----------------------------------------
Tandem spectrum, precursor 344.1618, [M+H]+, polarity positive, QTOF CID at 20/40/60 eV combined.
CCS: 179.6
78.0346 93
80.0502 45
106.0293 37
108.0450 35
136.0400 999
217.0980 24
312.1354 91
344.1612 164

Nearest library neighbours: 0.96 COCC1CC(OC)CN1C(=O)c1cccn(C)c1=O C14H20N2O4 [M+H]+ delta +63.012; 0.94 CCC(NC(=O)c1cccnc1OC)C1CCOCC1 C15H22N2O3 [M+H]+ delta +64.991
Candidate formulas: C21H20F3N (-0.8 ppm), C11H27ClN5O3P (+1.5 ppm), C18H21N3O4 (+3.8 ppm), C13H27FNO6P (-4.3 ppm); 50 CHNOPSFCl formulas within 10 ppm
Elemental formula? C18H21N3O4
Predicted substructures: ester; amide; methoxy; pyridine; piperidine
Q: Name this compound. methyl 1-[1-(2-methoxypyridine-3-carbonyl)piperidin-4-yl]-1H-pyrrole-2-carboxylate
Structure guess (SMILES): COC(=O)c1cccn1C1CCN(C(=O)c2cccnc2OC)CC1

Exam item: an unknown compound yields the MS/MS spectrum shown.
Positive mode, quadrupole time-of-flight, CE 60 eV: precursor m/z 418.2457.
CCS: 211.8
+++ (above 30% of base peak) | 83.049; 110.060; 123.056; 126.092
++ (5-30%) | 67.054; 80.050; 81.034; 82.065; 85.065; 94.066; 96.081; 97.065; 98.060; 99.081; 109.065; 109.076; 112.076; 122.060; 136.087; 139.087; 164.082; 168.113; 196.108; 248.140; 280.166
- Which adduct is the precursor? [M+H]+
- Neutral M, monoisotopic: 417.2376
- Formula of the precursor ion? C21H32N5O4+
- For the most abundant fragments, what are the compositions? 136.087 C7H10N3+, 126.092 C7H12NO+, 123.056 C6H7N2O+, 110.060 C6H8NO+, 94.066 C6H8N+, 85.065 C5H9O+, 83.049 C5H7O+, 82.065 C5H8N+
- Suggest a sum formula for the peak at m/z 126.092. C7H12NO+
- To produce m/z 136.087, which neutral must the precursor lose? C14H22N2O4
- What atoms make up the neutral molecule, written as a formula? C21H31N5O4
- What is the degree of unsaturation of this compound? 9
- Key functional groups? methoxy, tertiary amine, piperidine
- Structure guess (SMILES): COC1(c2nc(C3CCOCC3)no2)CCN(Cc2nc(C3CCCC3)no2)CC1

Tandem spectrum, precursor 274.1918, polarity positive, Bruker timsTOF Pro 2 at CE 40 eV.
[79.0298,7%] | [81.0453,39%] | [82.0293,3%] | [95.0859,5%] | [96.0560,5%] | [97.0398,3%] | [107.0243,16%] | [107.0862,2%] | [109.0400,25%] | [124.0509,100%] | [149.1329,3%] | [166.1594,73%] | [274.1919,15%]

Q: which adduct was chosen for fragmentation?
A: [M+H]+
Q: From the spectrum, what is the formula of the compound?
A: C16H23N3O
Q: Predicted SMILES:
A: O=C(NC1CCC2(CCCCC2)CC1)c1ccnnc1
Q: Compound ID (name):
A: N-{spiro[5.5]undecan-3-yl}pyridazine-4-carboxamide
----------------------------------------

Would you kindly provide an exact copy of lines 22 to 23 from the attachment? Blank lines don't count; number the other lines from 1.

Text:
- Which adduct is the precursor? [M+H]+
- Neutral M, monoisotopic: 417.2376